The same T-rex that preserved soft tissue was found in has been used to come up with a methodology to determine gender.
"Unlike mammals, we don't see [gender] differentiation in the skeletons of
reptiles," she added (this refers to Angela Milner at the Natural History Museum
in London). "From the skeleton itself, it's impossible to tell whether an animal
was a male or a female. Reptiles don't give birth to live young, so they don't
have broad or narrow pelvises, for example."
The top picture is of a hen's femur. The red colored inner bone is medullary bone (MB in the picture). The white outer layer is called cortical bone. In chickens the only gender that has medullary bone in their femurs are females - and then only prior to egg laying. The calcium in the medullary bone is used to create the egg shell. The bottom two pictures are of a T-rex femur. Note it also has medullary bone.
Medullary bone is rich in calcium, providing female birds a ready source of
material for making eggshells. So this particular T. rex, the researchers say,
must have been an egg layer, too.
That said, medullary bone might not be present in female dinosaurs that died when they weren't breeding. The tissue's formation in the leg bones of female birds is triggered by increasing levels of hormones associated with egg production. This calcium supply is then drawn down as it's converted into eggshells.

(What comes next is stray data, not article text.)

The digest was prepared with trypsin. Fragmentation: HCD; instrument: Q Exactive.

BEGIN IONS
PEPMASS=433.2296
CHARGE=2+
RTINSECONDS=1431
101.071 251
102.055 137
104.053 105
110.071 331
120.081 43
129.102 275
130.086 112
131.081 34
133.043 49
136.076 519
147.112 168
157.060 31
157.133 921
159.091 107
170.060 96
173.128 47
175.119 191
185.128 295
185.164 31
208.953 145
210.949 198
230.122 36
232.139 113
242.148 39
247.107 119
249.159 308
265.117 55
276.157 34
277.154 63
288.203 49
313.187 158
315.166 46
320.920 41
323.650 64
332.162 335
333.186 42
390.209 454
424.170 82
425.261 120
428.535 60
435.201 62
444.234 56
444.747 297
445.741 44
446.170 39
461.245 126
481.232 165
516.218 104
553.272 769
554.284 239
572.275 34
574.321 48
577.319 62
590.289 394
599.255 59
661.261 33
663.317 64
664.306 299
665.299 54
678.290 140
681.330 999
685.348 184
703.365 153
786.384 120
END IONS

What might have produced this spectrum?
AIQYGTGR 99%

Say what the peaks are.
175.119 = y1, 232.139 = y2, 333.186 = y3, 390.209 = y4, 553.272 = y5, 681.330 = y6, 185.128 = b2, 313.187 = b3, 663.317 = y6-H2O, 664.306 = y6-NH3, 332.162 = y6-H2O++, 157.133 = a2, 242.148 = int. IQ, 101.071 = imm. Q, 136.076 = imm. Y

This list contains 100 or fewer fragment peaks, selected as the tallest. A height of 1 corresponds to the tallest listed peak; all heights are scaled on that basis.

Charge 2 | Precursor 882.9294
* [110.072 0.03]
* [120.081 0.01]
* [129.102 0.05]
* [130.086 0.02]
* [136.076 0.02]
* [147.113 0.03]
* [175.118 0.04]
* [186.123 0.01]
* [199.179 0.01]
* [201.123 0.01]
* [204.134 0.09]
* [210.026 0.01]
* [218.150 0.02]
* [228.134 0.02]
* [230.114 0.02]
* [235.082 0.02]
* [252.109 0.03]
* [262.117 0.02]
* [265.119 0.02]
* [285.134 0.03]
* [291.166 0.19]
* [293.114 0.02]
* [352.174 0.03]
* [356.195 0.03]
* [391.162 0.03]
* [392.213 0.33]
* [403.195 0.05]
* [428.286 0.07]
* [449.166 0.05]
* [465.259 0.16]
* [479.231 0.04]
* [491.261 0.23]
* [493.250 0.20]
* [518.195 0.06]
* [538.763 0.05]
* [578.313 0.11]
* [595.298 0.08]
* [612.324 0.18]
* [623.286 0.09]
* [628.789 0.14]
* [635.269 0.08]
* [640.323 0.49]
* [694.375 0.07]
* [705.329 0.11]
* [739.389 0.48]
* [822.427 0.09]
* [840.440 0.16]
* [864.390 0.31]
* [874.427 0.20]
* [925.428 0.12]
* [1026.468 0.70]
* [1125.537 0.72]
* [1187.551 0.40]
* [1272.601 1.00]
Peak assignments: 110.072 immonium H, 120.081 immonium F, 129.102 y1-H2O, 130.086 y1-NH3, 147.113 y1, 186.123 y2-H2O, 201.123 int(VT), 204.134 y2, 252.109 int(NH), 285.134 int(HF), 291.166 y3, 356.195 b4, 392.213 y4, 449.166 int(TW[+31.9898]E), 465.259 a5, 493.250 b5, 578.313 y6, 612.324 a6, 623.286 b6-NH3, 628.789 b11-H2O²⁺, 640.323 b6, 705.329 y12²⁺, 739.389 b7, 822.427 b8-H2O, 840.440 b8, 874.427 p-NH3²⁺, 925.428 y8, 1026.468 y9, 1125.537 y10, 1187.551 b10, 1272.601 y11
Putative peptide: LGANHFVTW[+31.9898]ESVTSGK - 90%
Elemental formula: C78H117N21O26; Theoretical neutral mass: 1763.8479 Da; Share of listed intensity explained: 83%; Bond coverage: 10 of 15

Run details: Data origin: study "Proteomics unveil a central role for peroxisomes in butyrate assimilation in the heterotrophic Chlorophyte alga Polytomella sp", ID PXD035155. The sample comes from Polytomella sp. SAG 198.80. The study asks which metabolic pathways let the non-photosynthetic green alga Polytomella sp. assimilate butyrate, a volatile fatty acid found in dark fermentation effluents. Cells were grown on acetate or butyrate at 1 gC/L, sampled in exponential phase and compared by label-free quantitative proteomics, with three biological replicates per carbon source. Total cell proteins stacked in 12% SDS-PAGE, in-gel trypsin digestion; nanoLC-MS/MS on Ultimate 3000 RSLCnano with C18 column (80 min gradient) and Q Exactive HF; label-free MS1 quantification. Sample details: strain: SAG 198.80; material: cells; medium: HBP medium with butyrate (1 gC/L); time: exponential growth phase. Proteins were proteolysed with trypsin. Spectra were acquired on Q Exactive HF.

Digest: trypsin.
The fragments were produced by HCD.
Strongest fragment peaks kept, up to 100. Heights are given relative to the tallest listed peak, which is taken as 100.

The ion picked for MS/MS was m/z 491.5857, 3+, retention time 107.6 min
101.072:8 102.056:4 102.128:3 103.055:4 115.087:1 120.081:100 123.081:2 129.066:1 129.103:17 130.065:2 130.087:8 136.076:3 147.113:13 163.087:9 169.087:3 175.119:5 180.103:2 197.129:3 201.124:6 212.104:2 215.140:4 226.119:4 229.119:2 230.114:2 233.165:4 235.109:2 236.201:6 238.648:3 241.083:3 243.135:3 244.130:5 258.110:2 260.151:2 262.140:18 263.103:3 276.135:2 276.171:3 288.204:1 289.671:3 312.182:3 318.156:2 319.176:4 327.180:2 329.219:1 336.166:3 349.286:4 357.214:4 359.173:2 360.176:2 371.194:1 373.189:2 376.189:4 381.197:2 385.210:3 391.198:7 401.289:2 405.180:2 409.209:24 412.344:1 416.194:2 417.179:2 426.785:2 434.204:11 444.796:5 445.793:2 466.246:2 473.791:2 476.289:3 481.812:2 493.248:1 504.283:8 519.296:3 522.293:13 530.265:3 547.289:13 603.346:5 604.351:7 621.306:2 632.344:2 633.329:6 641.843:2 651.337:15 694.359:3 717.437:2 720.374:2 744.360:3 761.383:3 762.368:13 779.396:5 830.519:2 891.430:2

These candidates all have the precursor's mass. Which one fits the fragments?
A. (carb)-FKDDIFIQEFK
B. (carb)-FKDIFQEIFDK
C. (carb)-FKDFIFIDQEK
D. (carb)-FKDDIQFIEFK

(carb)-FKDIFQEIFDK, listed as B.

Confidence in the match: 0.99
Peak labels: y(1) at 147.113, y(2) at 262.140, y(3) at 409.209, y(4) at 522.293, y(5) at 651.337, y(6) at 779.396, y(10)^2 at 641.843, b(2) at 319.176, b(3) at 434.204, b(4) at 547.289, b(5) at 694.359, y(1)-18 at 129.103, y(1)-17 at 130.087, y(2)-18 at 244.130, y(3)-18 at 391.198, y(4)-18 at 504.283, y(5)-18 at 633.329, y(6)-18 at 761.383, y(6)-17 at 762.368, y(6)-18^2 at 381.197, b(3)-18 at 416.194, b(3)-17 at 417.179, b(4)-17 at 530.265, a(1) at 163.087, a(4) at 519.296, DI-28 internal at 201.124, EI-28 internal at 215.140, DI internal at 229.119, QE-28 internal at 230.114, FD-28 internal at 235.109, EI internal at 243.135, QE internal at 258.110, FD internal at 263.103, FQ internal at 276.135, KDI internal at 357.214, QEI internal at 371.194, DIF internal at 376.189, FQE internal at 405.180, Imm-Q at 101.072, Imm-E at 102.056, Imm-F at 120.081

The team's analysis showed that the flesh-eating predator's medullary bone is more like that of female ratites, such as ostriches and emus, than that of other living birds. Schweitzer speculates that this could be because, like T. rex, these birds are relatively large animals.
"Their bones are much larger, relative to the size of their eggs, so the calcium draw would be significantly less," she said. "Also, ratites retain more primitive traits than other birds, and so more likely share more characteristics with dinosaurs."
The researchers say their findings strengthen the link between dinosaurs and birds by suggesting both share similar egg- laying processes.
I posted here on the similarity between egg laying in dinosaurs and birds. This new finding relating another aspect of the egg laying process in dinosaurs to birds only strengthens the evolutionary relationship between the two.
Added several hours later: I have just discovered that The Panda's Thumb has a post on this as does Palaeoblog and the press release (contains more pictures) is here.
From the Press Release:
Schweitzer viewed the tissues under both a light and an electron microscope, and found that the dinosaur tissues were virtually identical to those of the modern birds in form, location and distribution. Demineralization – the chemical removal of a bone’s minerals in order to obtain organic material that is much easier to work with in a lab environment – of the samples revealed that the medullary bone from the ostrich and emu was virtually identical in structure, orientation and even color, with that seen in the T. rex.